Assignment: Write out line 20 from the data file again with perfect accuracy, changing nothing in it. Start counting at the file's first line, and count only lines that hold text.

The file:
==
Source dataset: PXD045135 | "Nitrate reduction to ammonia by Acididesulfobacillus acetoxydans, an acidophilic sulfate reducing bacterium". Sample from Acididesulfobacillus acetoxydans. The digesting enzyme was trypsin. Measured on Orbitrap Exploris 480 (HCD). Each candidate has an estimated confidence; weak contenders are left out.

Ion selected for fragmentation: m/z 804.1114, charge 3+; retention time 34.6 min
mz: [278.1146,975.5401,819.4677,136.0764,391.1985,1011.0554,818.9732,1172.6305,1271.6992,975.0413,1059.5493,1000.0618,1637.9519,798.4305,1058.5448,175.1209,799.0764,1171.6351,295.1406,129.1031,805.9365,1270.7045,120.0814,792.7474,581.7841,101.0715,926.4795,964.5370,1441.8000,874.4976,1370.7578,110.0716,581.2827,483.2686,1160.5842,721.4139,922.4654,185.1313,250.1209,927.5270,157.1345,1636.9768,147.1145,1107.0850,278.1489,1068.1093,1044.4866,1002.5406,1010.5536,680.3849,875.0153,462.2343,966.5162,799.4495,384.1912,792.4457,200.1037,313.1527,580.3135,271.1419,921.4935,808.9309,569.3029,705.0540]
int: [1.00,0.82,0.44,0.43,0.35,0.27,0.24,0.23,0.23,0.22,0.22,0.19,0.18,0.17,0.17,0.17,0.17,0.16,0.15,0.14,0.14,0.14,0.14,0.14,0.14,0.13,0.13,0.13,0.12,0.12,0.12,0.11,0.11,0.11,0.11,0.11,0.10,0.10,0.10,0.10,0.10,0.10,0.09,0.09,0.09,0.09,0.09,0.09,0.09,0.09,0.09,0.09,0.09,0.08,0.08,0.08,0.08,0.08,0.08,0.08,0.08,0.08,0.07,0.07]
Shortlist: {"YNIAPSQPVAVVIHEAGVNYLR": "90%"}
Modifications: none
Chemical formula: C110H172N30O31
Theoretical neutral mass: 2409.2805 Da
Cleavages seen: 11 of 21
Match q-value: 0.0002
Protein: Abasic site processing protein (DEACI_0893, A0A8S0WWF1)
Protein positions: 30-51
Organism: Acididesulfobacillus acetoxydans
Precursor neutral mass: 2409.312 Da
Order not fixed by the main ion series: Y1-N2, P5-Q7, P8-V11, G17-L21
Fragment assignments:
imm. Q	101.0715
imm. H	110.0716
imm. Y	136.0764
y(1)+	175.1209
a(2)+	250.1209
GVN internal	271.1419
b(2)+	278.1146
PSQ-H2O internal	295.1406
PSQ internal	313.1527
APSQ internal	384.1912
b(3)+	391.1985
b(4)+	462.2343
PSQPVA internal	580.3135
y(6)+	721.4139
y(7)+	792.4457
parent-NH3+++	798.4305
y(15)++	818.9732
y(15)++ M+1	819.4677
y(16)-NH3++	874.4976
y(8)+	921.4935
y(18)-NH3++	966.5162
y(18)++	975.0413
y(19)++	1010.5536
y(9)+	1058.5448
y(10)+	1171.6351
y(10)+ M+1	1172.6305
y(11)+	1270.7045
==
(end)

y(1)+	175.1209